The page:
R/V Cape Hatteras Will Embark on New Phase

Press Release
Monday, January 21, 2013

Famed for Finding Oil Deposits on the Seafloor after the Gulf of Mexico Deepwater Horizon Accident, the Invaluable Seagoing Laboratory is up for Sale.

 
Meticulously tended to by a professional crew, and certified for another decade of exploration, the research vessel (R/V) Cape Hatteras has a lot of life left in her.   That service may, however, take place in new seas now that the craft is being retired and sold by the Duke - University of North Carolina Oceanographic Consortium (DUNCOC).

 
Constructed for The National Science Foundation in 1981 by Atlantic Marine Ship Builders, the 135-foot craft has been operated and meticulously maintained for 31 years by DUNCOC, and berthed at Duke University Marine Laboratory (DUML) on Pivers Island in Beaufort, North Carolina. As part of University-National Oceanographic Laboratory System, the shared-use R/V Cape Hatteras has for over three decades served the needs of academic researchers at universities throughout the US, as well as numerous federal and state oceanographic laboratories and agencies.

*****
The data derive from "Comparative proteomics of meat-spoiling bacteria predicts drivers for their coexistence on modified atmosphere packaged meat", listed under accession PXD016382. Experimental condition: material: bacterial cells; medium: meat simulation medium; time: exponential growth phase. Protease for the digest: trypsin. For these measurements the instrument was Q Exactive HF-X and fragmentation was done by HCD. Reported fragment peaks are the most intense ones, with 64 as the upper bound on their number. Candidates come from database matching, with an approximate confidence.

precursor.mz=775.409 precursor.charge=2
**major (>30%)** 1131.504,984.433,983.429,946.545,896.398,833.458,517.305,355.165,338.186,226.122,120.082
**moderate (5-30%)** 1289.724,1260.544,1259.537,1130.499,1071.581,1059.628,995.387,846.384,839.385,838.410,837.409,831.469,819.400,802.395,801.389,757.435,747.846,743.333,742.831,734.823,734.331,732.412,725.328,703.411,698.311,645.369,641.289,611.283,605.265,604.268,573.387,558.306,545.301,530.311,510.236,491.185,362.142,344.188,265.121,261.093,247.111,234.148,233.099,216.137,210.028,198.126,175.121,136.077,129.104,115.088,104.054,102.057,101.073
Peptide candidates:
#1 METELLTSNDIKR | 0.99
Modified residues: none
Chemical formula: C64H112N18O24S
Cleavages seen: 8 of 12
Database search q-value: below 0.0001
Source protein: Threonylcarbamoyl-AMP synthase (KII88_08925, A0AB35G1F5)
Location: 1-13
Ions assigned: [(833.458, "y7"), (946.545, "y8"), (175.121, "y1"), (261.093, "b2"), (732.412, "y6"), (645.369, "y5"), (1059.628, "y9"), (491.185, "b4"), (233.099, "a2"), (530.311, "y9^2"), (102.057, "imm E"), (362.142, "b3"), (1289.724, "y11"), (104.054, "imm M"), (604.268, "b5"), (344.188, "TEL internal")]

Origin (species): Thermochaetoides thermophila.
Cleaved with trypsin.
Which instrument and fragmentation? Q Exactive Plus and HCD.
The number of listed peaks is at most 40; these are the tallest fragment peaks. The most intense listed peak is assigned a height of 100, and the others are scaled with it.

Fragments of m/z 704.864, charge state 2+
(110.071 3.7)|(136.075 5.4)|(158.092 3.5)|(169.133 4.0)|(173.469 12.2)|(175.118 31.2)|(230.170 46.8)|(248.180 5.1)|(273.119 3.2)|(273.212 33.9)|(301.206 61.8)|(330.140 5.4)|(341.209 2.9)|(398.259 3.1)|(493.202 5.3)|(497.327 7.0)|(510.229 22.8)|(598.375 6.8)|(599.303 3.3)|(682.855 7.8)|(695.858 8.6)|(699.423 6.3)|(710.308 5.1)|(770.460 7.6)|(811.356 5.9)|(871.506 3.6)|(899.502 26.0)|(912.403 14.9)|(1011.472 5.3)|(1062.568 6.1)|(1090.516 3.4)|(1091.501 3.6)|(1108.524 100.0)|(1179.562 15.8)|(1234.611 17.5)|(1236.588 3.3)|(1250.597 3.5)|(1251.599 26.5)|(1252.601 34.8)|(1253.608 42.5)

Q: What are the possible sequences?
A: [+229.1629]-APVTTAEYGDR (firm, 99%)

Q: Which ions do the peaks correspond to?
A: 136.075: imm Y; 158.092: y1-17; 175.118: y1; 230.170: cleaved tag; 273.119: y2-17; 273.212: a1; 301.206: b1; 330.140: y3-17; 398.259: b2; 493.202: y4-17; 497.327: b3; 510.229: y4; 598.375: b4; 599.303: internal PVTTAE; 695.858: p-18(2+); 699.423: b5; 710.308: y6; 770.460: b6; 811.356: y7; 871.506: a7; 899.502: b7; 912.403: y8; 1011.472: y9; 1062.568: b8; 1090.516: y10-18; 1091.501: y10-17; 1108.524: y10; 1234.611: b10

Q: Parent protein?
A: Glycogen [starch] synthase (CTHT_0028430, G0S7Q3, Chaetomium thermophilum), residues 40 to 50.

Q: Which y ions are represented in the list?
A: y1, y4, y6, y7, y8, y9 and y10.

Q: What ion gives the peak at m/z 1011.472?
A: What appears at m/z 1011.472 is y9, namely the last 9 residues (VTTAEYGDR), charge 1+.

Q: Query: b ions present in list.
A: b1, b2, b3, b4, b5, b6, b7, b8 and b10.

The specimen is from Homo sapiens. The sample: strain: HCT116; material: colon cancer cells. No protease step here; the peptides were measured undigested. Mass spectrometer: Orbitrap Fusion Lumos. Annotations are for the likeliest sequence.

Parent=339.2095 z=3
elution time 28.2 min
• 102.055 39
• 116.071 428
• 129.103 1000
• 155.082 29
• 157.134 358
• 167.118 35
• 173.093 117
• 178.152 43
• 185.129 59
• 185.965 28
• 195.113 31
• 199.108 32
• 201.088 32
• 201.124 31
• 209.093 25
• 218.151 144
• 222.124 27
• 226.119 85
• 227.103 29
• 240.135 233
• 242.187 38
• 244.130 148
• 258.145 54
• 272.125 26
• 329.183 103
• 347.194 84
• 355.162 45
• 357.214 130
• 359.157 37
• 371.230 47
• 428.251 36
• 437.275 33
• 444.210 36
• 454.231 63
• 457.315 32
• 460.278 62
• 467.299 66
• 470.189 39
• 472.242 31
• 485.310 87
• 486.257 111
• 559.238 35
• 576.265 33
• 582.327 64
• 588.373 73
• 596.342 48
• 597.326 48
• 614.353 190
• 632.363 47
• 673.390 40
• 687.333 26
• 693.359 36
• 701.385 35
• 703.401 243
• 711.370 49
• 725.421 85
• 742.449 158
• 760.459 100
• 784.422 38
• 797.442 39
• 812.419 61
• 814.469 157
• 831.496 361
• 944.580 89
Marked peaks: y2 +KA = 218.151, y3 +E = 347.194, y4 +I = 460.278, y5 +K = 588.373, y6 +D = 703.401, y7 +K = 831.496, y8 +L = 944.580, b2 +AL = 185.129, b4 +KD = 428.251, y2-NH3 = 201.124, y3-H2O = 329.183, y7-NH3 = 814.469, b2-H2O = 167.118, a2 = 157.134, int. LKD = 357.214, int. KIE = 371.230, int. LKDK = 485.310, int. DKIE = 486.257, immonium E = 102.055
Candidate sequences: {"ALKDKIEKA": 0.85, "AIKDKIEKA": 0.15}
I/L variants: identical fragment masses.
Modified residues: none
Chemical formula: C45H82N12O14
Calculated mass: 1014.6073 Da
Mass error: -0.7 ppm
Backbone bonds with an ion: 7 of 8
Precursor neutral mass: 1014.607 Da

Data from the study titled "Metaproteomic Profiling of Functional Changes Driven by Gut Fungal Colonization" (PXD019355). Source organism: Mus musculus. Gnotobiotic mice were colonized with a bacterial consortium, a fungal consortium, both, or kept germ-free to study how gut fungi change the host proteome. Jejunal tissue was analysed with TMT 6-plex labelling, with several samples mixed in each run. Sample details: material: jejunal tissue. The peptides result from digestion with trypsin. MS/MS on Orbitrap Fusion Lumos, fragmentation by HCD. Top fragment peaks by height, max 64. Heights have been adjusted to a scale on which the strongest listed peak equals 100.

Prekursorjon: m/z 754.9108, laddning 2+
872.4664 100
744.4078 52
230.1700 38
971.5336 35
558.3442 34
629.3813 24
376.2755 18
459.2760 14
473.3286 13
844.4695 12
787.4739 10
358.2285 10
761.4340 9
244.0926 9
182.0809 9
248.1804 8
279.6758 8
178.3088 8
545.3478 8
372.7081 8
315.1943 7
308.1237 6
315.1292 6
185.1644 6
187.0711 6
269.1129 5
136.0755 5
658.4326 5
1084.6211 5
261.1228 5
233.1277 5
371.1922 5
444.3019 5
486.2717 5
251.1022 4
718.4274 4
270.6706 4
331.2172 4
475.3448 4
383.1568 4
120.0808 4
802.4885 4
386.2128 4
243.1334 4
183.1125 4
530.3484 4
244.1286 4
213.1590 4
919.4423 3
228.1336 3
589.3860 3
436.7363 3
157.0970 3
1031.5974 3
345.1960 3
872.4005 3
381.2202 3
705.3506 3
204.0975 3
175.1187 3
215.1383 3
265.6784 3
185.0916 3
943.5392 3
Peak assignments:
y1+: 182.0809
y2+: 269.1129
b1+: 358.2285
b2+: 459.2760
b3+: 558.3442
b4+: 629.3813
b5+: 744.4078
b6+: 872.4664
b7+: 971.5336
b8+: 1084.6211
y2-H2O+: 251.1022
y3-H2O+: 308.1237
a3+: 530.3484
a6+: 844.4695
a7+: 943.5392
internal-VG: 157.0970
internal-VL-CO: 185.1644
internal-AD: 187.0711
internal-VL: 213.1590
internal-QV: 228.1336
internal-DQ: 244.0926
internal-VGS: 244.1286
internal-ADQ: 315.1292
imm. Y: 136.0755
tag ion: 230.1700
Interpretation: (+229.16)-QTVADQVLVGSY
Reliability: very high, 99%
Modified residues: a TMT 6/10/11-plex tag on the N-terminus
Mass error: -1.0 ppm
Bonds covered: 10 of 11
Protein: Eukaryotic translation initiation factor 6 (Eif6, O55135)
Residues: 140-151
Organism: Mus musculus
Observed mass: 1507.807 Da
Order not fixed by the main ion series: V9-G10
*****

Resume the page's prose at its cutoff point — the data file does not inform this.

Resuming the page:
R/V Cape Hatteras has sailed along the Eastern Seaboard from Maine to the Caribbean to help scientists better understand ocean life and aid in exploratory efforts. Currently, the vessel is being used to monitor bass populations off North Carolina's coast and will undertake one more research endeavor before the end of January. Perhaps most notably, the steel-hulled ship was rapidly mobilized in 2010 to survey environmental conditions after the Deepwater Horizon incident in the Gulf of Mexico. Scientists on that voyage found clear evidence of oil on the seafloor.